Despite his injury, he hadn’t looked as sharp of a tackler that we saw the previous season. Smith and Vander Esch each played out of position and the defense didn’t play up to where it could’ve been. Now that they’ve switched (Smith to WILL, Vander Esch to MIKE) to where they can play to their strengths, we should see more of the All-Pro linebackers that we expect.
Jaylon Smith – 120 tackles, eight tackles for loss, four sacks, two forced fumbles, five pass breakups
Leighton Vander Esch – 145 tackles, two tackles for loss, seven pass breakups, one INT
Aldon Smith – 70 tackles, six tackles for loss, four sacks, two forced fumbles
The portion of the defense that got the biggest makeover was the secondary. It’s also the biggest question mark on the team. They lost their best player in Byron Jones, safety is still a question and a rookie is their new number one corner.
With Trevon Diggs emerging as the teams number one corner out of camp, fans should be both excited and cautious in their optimism. In college he was a ball hawk-type of corner with four interceptions and 17 pass breakups in two seasons as a starter. With Diggs, he’ll likely have the best chance to lead the team in interceptions but he’s going to get picked on plenty for being a rookie.
Anthony Brown is often the forgotten man in the nickel but has been one of their best corners, year in and year out, which is why the Cowboys rewarded him with a contract extension in the offseason. In today’s NFL, where more and more teams are utilizing the slot receiver as pivotal role in the offense, having someone who can cover the inside is important. It might not show up on the stat sheets but we can expect another good season from Brown.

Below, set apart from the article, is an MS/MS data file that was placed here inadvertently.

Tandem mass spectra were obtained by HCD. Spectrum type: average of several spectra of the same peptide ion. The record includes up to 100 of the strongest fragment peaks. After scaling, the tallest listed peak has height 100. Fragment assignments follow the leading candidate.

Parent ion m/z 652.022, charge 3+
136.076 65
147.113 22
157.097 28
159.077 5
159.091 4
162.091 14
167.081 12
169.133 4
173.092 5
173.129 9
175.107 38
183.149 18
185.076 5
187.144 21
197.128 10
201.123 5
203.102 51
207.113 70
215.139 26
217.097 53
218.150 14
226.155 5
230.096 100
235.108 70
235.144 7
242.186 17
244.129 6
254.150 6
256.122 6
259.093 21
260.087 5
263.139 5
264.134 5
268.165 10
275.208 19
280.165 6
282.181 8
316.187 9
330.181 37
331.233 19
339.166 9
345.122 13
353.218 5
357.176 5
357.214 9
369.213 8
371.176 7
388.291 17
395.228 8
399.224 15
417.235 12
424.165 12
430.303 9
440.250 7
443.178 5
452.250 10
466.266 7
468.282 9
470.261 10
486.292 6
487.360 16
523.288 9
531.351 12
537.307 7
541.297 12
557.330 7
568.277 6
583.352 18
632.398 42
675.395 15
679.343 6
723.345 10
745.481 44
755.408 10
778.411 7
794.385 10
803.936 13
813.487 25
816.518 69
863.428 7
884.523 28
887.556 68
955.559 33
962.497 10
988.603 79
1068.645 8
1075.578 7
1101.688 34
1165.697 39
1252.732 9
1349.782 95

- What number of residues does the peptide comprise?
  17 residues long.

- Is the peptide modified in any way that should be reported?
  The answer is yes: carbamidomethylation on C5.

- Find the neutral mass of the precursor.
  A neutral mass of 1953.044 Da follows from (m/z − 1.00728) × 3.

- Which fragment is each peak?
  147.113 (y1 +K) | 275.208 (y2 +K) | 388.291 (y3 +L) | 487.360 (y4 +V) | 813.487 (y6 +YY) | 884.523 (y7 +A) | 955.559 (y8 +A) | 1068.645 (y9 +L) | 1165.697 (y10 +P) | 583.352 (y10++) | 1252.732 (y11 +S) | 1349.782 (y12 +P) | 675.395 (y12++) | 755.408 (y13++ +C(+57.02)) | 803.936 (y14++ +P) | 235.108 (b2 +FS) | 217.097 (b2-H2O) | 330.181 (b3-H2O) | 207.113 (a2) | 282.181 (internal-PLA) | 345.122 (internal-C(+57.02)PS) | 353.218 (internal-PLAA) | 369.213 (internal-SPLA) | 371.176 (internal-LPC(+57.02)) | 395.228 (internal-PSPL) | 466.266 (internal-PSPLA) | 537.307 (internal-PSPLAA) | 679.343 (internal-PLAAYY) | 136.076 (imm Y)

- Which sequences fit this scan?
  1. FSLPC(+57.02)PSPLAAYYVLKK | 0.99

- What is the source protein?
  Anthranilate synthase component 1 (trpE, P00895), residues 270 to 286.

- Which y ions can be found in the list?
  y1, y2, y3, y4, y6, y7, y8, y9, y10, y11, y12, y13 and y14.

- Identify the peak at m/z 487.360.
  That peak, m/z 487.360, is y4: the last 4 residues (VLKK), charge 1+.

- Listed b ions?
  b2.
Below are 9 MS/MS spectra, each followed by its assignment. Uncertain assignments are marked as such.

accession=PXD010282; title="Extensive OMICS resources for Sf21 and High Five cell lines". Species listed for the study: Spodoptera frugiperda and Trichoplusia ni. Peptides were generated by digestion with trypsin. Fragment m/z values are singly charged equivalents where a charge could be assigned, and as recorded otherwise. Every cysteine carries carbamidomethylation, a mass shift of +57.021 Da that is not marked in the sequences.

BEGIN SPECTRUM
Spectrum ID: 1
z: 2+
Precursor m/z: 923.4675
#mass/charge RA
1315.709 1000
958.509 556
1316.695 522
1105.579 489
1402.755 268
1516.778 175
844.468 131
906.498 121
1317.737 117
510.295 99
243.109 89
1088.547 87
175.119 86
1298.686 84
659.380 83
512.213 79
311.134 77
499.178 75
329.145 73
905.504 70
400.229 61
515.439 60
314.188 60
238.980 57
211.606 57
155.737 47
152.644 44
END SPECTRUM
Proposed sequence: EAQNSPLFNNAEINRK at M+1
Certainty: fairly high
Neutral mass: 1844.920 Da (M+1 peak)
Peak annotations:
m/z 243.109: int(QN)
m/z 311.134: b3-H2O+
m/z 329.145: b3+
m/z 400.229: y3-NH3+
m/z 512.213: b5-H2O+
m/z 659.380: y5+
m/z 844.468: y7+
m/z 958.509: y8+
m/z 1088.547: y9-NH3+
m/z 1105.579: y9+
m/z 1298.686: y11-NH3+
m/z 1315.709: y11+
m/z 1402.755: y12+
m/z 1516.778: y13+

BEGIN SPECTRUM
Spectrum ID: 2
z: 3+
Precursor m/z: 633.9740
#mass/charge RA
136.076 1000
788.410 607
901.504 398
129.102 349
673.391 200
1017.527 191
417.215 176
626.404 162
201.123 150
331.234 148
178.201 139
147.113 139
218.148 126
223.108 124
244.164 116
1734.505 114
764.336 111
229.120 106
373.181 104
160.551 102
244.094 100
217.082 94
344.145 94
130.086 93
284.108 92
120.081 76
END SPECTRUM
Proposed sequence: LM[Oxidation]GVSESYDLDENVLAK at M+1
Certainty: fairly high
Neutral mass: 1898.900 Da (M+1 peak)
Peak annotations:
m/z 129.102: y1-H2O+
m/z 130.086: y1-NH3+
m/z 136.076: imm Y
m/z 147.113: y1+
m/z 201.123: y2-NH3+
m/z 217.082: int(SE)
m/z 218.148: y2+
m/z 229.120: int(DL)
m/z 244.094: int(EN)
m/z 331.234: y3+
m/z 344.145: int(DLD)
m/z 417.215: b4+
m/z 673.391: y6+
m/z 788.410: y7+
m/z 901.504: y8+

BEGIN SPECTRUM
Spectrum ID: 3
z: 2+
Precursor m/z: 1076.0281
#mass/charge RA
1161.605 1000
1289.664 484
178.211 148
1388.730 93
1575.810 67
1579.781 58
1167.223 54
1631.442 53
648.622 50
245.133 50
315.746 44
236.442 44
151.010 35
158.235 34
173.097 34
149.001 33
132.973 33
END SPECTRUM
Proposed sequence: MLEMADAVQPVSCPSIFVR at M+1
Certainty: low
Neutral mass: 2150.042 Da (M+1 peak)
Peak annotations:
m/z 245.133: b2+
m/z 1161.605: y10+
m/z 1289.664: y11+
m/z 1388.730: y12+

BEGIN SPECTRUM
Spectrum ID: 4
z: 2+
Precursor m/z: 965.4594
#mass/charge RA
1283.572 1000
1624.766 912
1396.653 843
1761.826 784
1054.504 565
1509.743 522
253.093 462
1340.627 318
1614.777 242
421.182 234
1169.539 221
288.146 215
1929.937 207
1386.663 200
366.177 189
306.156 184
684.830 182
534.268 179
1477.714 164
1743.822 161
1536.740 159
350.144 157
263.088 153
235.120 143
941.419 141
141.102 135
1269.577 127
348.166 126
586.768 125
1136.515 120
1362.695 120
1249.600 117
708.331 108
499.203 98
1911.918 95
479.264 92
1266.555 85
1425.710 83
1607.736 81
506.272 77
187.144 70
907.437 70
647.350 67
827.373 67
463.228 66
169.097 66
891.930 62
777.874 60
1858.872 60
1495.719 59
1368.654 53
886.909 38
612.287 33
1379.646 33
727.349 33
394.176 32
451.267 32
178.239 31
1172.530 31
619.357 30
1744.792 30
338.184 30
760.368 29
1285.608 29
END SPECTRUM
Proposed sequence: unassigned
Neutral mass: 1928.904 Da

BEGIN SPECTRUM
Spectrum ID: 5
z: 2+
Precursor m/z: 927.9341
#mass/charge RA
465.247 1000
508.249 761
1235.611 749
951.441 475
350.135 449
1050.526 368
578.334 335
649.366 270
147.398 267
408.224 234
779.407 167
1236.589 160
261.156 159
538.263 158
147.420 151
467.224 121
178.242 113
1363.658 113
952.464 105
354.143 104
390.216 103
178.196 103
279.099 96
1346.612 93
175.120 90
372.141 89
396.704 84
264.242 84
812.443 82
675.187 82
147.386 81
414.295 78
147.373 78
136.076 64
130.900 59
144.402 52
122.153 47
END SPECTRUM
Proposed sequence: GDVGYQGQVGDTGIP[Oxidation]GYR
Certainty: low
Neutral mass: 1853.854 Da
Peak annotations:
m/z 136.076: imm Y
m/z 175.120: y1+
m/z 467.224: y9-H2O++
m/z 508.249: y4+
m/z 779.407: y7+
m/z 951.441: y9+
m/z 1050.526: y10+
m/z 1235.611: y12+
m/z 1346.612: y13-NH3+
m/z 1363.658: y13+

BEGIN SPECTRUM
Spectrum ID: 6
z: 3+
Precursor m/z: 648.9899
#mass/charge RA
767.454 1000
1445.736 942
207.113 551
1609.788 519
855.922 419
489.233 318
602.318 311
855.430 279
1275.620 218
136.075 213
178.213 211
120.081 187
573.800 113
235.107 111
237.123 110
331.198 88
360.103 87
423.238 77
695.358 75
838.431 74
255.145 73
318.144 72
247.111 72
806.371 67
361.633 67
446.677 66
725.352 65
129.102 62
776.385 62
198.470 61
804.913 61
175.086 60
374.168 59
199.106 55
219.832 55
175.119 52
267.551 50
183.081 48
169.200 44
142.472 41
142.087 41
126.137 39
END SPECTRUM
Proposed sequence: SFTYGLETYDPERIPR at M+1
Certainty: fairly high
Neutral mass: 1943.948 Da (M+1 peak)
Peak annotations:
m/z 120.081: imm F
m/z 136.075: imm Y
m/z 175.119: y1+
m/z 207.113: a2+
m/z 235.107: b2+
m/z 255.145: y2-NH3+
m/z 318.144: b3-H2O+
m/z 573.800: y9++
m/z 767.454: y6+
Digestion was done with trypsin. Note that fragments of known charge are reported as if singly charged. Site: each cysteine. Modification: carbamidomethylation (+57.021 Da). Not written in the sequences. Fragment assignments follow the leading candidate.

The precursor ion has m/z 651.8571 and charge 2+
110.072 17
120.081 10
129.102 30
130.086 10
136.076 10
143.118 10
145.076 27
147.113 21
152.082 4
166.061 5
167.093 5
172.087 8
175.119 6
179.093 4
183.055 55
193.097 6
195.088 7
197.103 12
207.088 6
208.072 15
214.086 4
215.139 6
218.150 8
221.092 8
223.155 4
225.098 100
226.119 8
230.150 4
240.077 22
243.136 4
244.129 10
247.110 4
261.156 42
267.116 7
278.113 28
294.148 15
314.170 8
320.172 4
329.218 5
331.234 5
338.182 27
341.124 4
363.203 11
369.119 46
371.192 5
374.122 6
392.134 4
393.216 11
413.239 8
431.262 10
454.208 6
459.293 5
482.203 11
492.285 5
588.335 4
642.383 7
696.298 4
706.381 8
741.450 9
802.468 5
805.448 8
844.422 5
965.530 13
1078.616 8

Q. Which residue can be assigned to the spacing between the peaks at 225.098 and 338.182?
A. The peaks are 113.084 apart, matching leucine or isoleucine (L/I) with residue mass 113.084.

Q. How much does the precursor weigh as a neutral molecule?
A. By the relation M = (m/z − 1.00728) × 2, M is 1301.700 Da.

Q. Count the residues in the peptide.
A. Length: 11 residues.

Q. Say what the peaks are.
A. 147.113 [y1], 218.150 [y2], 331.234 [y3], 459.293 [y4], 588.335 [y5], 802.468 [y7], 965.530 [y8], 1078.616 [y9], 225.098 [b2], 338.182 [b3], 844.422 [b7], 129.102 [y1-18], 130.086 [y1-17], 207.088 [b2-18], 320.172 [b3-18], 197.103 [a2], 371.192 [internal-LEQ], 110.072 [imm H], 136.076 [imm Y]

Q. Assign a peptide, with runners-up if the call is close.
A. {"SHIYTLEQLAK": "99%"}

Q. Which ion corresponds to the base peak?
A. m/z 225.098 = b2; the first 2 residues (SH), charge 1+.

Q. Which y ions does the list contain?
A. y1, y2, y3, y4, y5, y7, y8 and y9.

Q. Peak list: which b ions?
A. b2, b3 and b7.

Chidobe Awuzie won’t be the main corner this season, as some had suspected he might but that could work in his favor. He was picked on a lot last year mostly because teams didn’t want to throw at Byron Jones. Teams will likely focus on picking on the rookie opposite of him. He might not be a Pro Bowl corner but Awuzie could be set up for a bounce back season by way of getting picked on less.
Finally we’ve come to the safety position. It’s a position that the Cowboys time and time again continue to ignore as a priority. Xavier Woods is an above average starter and has been the teams one constant bright spot at the position for some time but the team has missed that dominant presence back there. He’s going to have a good season but maybe not at an elite level people would want.
Darian Thompson has good enough of a camp to not only take the starting job but to be good enough to have former Pro Bowl safety, Haha Clinton-Dix released. Don’t expect too much in the way of turnovers but not giving up as many touchdowns would be a nice improvement.
Trevon Diggs – 50 tackles, five pass breakups, three INTs
Anthony Brown – 45 tackles, nine pass breakups, one INT
Chidobe Awuzie – 65 tackles, 10 pass breakups, one INT
Xavier Woods – 70 tackles, eight pass breakups, two INTs
Darian Thompson – 60 tackles, five pass breakups, one INT